SUSPECTS are far less likely to be charged with crimes in Greater Manchester than five years ago, new figures reveal.

Labour MP Yvette Cooper, who chairs the Home Affairs Select Committee, said a “worrying” fall in the number of crimes being dealt with nationally reflects years of high demand on police forces.

Home Office data shows a suspect was charged or summonsed for just four per cent of crimes recorded by Greater Manchester Police in the year to March.

This meant someone was charged or ordered to be in court on 3,128 occasions over the year – 16,371 fewer than the previous 12 months.

The rate is much lower than in the year to March 2015, when 16 per cent of crimes resulted in a suspect being brought to justice.

It reflected the picture across England and Wales, where the proportion of crimes resulting in a charge or summons dropped to seven per cent in the year to March, down from 17 per cent five years earlier.

Mrs Cooper, who described the figures as “extremely concerning”, said: “How can public confidence in the criminal justice system be sustained if fewer crimes are being dealt with and solved each year?

“The Home Affairs Committee has warned repeatedly that this is a consequence of police forces having been overstretched for many years, and a lack of a clear strategy or sufficient leadership from the Home Office to address this worrying fall in the number of crimes being solved”.

The Home Office said it is the responsibility of chief constables and police and crime commissioners to make sure criminal cases are investigated properly.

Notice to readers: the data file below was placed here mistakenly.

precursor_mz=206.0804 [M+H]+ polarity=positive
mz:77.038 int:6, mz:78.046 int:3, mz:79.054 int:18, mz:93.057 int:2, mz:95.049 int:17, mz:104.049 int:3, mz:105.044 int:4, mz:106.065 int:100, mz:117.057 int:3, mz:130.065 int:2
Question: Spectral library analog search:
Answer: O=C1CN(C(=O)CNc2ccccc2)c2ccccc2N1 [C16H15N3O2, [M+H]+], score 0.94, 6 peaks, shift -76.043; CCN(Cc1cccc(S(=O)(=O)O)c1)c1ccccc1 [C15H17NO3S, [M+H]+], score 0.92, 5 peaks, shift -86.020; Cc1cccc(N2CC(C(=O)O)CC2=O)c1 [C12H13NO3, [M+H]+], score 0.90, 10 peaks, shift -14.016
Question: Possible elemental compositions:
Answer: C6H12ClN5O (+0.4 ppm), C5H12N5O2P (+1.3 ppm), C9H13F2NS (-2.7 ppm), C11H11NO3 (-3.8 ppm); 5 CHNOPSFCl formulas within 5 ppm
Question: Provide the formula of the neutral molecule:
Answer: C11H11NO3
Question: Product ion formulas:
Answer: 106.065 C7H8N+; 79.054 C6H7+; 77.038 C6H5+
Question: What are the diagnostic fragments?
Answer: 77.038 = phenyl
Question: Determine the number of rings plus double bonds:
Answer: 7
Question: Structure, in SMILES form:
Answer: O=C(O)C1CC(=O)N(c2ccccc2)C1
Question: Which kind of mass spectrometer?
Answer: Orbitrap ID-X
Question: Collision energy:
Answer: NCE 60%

The likelihood of a crime resulting in a charge could vary by how severe or complex the cases is, or how difficult it is to identify a suspect, the department added.

Changes in charge rates are likely to be the result of more crimes being recorded by the police and forces taking on more complex cases which could take longer to resolve, a spokeswoman said.

The figures show 47 per cent of cases in Greater Manchester were closed as a result of no suspect being identified in the year to March, while the victim did not support further action in 21 per cent of cases.

Victims have become increasingly less likely to support police action nationally, figures show, with a record high 24 per cent of cases closed for this reason over the same period.

Five years earlier, the figure was just 10 per cent.

Marc Jones, performance lead at the Association of Police and Crime Commissioners, said overall, the figures show a “worryingly steady decline” in the number of suspects being charged or summonsed.

“People need to have confidence in policing and the criminal justice system and PCCs, as locally elected criminal justice leaders, will continue to drive a more accountable system anchored in the needs of our communities,” he added.